Gr 5-9-Riley McDaniels, 14, of Moonshiner's Gold (Viking, 2001) is back in another adventure. On a hot July day in 1927, family friend Aaron Kaplan arrives by plane with an archaeologist from Harvard who wants to survey the family's Texas ranch for ancient Native American sites. Before long, Riley, his younger brother, and their widowed mother are airborne, looking down at their land for possible locations. Dr. Montrose spots an area that he wants to explore, planning to return in a week. In the meantime, it is up to the McDaniels family to protect the site from local pot hunters. Of course, the robbers appear and threaten Riley and his family when he tries to force them to leave. But with help from Aaron (and his plane), the thieves are captured. This fast-moving novel has the flavor of an old Western. The villains are just dangerous enough, and they get their comeuppance in a comic way. Interesting details about archaeology are woven into the narrative as the family and their neighbors work on the site under the direction of Dr. Montrose.-Terrie Dorio, Santa Monica Public Library, CA Copyright 2004 Reed Business Information.
Kirkus Reviews
Inspired by a real event on his own ranch, Erickson's second visit to the McDaniels' West Texas ranch follows the young hero of Moonshiner's Gold in another adventure set in the 1920s. The low hum of an airplane engine makes Riley and his little brother Coy look up from their task of digging holes in the yard, a punishment from their mother for fighting. The airplane lands, piloted by their friend Aaron Kaplan and carrying Dr. Montrose, a well-known archaeologist. Things become even more interesting when the two tell the boys and their mother that a significant archaeological site might be located on their ranch. Outsmarting thieves, learning how to excavate, and discovering a new civilization are only some of the things on the agenda for the summer. Add to that a possible romance and publication in a scientific journal, and Riley's boring life begins to look much more interesting. Good historical fiction on a less-familiar subject. (Historical fiction. 7-10)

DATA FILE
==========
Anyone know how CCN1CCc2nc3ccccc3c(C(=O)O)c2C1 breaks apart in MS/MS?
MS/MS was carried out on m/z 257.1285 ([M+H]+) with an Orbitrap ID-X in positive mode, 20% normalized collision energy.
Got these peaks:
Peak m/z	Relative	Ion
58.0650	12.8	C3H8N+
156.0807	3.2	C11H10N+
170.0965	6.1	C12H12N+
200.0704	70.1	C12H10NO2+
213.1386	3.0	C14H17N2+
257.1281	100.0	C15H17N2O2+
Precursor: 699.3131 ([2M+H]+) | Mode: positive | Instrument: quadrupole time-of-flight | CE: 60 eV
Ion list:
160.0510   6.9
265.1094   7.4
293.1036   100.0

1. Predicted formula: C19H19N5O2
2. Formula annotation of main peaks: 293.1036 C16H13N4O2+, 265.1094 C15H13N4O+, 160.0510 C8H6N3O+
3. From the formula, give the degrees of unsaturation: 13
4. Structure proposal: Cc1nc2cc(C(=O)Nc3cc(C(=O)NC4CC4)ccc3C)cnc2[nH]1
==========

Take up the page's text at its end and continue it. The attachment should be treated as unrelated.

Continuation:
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Product Details

  • ISBN-13: 9780670059461
  • Publisher: Penguin Group (USA)
  • Publication date: 10/21/2004
  • Pages: 192
  • Age range: 8 - 12 Years
  • Lexile: 870L (what's this?)
  • Product dimensions: 5.74 (w) x 8.56 (h) x 0.77 (d)

Meet the Author

John R. Erickson is the author of Hank the Cowdog.